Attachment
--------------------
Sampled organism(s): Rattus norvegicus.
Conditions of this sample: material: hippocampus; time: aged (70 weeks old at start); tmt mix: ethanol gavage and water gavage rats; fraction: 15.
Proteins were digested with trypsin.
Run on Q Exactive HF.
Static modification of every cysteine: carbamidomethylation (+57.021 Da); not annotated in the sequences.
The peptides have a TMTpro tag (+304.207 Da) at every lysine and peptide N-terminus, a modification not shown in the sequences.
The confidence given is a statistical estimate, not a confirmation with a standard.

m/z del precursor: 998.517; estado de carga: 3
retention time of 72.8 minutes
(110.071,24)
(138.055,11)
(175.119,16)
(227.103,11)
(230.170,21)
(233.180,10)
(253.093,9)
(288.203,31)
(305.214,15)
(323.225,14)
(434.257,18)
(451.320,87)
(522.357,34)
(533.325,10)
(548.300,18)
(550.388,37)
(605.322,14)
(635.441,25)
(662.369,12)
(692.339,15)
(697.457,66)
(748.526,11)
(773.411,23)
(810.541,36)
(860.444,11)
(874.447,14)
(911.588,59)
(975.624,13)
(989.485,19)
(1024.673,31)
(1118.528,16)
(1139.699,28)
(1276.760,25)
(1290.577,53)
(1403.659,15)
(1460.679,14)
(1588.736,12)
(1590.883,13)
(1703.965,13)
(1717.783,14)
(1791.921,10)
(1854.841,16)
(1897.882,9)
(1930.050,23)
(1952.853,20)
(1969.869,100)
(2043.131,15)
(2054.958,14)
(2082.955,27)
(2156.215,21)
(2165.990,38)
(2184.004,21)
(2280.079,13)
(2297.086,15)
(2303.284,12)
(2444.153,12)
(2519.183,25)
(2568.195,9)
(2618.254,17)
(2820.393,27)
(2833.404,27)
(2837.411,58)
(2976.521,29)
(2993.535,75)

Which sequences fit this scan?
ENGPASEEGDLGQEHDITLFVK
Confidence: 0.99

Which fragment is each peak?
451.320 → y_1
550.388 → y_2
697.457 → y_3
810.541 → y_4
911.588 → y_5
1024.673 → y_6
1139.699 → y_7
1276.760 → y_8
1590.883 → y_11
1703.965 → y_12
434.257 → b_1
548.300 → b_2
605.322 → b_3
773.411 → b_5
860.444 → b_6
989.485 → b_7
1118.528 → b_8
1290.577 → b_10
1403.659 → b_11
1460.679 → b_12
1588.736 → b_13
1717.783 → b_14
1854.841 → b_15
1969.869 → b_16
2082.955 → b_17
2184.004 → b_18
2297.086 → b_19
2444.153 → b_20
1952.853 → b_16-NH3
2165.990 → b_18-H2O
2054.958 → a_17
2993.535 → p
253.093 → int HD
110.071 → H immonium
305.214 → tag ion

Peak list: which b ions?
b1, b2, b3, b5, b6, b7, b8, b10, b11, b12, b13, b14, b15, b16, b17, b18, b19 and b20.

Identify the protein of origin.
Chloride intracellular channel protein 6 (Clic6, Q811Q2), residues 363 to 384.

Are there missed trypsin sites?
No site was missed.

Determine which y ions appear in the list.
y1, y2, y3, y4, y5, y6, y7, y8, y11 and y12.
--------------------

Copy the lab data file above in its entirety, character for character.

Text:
Sampled organism(s): Rattus norvegicus.
Conditions of this sample: material: hippocampus; time: aged (70 weeks old at start); tmt mix: ethanol gavage and water gavage rats; fraction: 15.
Proteins were digested with trypsin.
Run on Q Exactive HF.
Static modification of every cysteine: carbamidomethylation (+57.021 Da); not annotated in the sequences.
The peptides have a TMTpro tag (+304.207 Da) at every lysine and peptide N-terminus, a modification not shown in the sequences.
The confidence given is a statistical estimate, not a confirmation with a standard.

m/z del precursor: 998.517; estado de carga: 3
retention time of 72.8 minutes
(110.071,24)
(138.055,11)
(175.119,16)
(227.103,11)
(230.170,21)
(233.180,10)
(253.093,9)
(288.203,31)
(305.214,15)
(323.225,14)
(434.257,18)
(451.320,87)
(522.357,34)
(533.325,10)
(548.300,18)
(550.388,37)
(605.322,14)
(635.441,25)
(662.369,12)
(692.339,15)
(697.457,66)
(748.526,11)
(773.411,23)
(810.541,36)
(860.444,11)
(874.447,14)
(911.588,59)
(975.624,13)
(989.485,19)
(1024.673,31)
(1118.528,16)
(1139.699,28)
(1276.760,25)
(1290.577,53)
(1403.659,15)
(1460.679,14)
(1588.736,12)
(1590.883,13)
(1703.965,13)
(1717.783,14)
(1791.921,10)
(1854.841,16)
(1897.882,9)
(1930.050,23)
(1952.853,20)
(1969.869,100)
(2043.131,15)
(2054.958,14)
(2082.955,27)
(2156.215,21)
(2165.990,38)
(2184.004,21)
(2280.079,13)
(2297.086,15)
(2303.284,12)
(2444.153,12)
(2519.183,25)
(2568.195,9)
(2618.254,17)
(2820.393,27)
(2833.404,27)
(2837.411,58)
(2976.521,29)
(2993.535,75)

Which sequences fit this scan?
ENGPASEEGDLGQEHDITLFVK
Confidence: 0.99

Which fragment is each peak?
451.320 → y_1
550.388 → y_2
697.457 → y_3
810.541 → y_4
911.588 → y_5
1024.673 → y_6
1139.699 → y_7
1276.760 → y_8
1590.883 → y_11
1703.965 → y_12
434.257 → b_1
548.300 → b_2
605.322 → b_3
773.411 → b_5
860.444 → b_6
989.485 → b_7
1118.528 → b_8
1290.577 → b_10
1403.659 → b_11
1460.679 → b_12
1588.736 → b_13
1717.783 → b_14
1854.841 → b_15
1969.869 → b_16
2082.955 → b_17
2184.004 → b_18
2297.086 → b_19
2444.153 → b_20
1952.853 → b_16-NH3
2165.990 → b_18-H2O
2054.958 → a_17
2993.535 → p
253.093 → int HD
110.071 → H immonium
305.214 → tag ion

Peak list: which b ions?
b1, b2, b3, b5, b6, b7, b8, b10, b11, b12, b13, b14, b15, b16, b17, b18, b19 and b20.

Identify the protein of origin.
Chloride intracellular channel protein 6 (Clic6, Q811Q2), residues 363 to 384.

Are there missed trypsin sites?
No site was missed.

Determine which y ions appear in the list.
y1, y2, y3, y4, y5, y6, y7, y8, y11 and y12.